In Vegas, sometimes you win, but more often you lose. Las Vegas-based casino and lottery equipment manufacturer Scientific Games (LNW 1.55%) found that out the hard way in October. According to data provided by S&P Global Market Intelligence, the company's stock fell 12.4% during the month.
It was the third month in a row of share price declines for Scientific Games, stemming from a court decision in August that severely punished the company. In addition, the company's crippling debt load is preventing it from getting back on its feet.
While Scientific Games has had balance sheet issues for years -- it has some $8.8 billion in long-term debt on its books, far outstripping its $2.4 billion market cap -- its current woes began in August when it got hit with a huge $315 million legal judgment.
The case stems back to 2012, when a company called SHFL Entertainment filed a patent-infringement lawsuit against three companies that had collaborated on a competing card shuffler for casinos. SHFL claimed the device infringed on its intellectual property. In 2013, SHFL was bought by Bally Technologies, which in 2014 was purchased by Scientific Games.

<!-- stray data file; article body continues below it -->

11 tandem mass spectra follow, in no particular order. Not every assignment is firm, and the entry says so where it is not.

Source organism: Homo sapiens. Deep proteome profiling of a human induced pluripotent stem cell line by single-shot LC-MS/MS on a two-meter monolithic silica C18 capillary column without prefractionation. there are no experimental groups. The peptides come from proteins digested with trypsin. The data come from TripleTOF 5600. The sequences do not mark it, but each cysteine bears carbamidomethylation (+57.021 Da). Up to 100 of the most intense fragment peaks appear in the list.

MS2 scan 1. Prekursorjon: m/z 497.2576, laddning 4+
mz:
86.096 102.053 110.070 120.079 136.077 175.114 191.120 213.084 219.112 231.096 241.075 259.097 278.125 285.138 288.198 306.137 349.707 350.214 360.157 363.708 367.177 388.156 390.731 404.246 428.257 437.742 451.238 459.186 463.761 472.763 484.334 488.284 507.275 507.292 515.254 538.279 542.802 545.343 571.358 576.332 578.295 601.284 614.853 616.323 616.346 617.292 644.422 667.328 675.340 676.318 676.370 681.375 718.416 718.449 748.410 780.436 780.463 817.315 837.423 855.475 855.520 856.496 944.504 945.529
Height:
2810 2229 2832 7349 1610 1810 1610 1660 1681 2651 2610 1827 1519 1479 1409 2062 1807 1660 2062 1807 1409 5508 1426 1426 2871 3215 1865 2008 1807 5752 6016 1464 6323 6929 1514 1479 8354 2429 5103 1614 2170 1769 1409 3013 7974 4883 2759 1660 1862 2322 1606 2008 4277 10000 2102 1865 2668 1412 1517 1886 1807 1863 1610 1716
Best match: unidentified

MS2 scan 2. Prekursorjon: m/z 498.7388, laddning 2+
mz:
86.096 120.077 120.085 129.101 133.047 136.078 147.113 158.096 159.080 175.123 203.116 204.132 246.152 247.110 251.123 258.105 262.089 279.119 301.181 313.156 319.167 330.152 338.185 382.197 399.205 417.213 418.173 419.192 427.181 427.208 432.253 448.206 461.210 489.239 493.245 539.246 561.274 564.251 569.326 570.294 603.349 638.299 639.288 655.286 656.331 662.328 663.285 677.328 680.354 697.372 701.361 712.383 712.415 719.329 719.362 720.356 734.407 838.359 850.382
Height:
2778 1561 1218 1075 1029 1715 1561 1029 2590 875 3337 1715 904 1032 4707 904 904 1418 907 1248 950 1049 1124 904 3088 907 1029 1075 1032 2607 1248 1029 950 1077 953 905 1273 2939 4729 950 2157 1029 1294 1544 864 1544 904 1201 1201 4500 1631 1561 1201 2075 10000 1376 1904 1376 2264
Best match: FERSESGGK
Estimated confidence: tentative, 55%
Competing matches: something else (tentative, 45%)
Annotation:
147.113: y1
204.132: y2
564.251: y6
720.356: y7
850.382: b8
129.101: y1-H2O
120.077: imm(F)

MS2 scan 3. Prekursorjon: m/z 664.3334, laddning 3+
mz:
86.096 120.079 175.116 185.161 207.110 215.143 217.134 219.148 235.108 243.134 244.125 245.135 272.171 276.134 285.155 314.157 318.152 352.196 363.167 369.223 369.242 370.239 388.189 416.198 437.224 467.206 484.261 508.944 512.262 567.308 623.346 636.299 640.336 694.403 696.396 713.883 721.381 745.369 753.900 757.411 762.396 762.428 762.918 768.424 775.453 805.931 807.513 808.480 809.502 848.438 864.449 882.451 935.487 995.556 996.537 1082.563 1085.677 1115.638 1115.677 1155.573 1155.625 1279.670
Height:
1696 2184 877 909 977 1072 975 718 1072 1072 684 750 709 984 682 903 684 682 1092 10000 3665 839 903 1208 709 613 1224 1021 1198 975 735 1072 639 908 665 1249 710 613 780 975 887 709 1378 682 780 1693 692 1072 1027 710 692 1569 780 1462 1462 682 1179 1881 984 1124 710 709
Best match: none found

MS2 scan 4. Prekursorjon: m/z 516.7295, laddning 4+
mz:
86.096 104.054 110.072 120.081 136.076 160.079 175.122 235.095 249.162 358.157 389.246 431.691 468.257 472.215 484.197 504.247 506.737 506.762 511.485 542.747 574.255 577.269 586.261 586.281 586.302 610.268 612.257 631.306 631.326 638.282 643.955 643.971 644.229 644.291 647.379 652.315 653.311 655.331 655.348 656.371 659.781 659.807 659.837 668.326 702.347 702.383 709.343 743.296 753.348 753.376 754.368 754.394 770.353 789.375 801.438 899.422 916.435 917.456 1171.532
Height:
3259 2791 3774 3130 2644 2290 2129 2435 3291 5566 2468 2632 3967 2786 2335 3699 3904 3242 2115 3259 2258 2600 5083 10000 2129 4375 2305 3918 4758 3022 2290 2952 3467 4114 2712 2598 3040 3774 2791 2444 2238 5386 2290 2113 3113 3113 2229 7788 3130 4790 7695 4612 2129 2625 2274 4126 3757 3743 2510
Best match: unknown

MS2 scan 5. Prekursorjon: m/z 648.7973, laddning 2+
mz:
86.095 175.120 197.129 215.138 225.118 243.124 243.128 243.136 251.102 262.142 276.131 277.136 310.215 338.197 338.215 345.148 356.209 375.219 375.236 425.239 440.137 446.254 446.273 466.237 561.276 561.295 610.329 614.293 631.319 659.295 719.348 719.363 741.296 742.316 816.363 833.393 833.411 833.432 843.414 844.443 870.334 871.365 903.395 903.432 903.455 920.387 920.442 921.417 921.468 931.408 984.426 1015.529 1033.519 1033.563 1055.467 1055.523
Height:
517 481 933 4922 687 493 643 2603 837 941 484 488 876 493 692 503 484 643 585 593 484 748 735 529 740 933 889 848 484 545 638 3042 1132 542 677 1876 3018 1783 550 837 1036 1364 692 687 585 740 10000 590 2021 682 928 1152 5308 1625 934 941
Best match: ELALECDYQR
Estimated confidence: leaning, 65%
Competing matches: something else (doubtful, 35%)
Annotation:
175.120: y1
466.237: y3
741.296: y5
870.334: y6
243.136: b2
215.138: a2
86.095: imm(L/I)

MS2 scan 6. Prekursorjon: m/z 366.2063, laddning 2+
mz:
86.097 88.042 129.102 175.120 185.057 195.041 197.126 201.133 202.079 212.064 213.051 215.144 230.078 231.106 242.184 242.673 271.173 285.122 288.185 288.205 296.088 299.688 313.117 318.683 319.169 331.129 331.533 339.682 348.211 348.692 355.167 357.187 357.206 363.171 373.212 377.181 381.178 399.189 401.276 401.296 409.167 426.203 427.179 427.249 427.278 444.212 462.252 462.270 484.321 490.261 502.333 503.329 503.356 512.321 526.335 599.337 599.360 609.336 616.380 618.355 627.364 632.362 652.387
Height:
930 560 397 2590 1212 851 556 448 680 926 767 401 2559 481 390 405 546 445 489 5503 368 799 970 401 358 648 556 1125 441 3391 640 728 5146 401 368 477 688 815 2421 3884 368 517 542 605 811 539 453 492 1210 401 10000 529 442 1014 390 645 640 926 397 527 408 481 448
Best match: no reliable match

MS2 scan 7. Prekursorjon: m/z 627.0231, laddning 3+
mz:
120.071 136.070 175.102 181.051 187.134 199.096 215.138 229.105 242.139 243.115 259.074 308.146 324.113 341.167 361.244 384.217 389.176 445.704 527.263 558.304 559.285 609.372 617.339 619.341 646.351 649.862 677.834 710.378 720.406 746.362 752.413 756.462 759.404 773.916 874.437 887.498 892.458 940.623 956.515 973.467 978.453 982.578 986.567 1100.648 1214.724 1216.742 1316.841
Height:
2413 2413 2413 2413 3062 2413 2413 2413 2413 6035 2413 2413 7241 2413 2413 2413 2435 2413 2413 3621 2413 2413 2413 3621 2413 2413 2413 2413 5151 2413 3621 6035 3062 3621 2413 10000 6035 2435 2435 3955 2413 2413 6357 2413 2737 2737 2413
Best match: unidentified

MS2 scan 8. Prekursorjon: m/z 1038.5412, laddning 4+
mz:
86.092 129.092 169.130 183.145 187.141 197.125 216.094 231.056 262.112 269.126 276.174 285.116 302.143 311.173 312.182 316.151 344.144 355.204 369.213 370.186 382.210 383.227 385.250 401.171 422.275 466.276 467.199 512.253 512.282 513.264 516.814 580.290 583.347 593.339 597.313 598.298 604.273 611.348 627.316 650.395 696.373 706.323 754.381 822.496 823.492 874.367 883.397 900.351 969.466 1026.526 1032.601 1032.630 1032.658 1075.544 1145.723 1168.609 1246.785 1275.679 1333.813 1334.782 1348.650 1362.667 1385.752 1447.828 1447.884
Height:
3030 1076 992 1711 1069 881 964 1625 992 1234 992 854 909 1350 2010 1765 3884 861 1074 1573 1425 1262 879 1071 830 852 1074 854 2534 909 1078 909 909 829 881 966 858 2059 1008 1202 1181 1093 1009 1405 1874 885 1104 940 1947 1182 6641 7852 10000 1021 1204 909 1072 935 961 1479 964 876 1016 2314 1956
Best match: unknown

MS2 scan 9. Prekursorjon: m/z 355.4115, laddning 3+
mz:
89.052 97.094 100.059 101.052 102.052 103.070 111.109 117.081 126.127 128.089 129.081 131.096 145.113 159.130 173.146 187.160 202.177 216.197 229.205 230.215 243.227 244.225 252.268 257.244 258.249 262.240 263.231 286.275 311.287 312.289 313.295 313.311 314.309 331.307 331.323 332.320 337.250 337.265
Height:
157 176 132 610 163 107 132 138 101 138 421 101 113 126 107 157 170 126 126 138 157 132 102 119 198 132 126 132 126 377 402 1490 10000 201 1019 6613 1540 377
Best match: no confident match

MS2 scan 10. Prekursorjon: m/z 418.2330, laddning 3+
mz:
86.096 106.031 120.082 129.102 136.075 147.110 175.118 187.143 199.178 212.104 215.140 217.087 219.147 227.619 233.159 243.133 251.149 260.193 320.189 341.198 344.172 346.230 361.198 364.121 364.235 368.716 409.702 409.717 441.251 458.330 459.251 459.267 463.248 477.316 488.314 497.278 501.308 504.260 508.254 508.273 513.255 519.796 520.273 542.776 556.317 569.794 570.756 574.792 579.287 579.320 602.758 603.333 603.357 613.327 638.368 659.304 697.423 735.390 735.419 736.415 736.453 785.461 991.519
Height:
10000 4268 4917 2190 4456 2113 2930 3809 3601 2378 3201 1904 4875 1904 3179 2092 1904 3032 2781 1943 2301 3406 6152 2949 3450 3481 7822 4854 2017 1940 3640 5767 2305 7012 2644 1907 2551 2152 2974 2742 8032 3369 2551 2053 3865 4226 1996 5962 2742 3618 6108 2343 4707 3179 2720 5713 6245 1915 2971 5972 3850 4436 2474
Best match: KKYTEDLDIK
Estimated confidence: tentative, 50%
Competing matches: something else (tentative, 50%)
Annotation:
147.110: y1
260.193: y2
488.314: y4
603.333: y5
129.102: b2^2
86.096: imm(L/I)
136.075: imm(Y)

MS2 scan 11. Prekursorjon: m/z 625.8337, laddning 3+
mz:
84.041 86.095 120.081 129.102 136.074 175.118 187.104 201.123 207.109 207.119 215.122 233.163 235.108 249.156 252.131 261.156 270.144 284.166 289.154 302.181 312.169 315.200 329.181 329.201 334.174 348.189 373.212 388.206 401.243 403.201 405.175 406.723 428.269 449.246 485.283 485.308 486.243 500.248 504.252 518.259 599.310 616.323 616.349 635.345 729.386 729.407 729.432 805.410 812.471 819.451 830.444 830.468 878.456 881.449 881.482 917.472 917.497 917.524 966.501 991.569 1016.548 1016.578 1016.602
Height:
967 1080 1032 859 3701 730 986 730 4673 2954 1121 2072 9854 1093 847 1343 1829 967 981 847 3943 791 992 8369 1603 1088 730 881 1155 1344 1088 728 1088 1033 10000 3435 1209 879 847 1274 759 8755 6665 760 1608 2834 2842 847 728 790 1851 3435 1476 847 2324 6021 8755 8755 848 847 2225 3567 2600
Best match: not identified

So when the three collaborators sued in 2015, it was Scientific that was the defendant. In August, a jury agreed that SHFL had tried to stifle competition through the lawsuit and awarded the collaborators $105 million in compensatory damages, an amount that was tripled by the judge to $315 million. Although Scientific has vowed to appeal the verdict, and therefore hasn't had to cough up the money yet, the verdict caused a massive sell-off of the stock, which has continued to sink lower and lower since.
It appears that Scientific Games may have stopped the bleeding with its recent third-quarter earnings report. While Q3 income took a big hit thanks to the court verdict -- booked as a noncash charge since the legal process is still ongoing -- the company's revenue was up 7%.
Scientific's management also indicated it was eyeing the IPO of a minority interest in its social gaming business, possibly as soon as 2019. The IPO of business, which has seen rapid growth, would be used to pay down some of the company's massive debt load. Interested investors promptly bid shares up by 21%, reversing the October losses. Shares, though, are nowhere near their pre-verdict levels.
Still, the company's massive debt and its long-term failure to turn a quarterly profit -- something it hasn't managed since 2012 (!) -- make this a very risky stock. You might be better off putting your money into a one-armed bandit.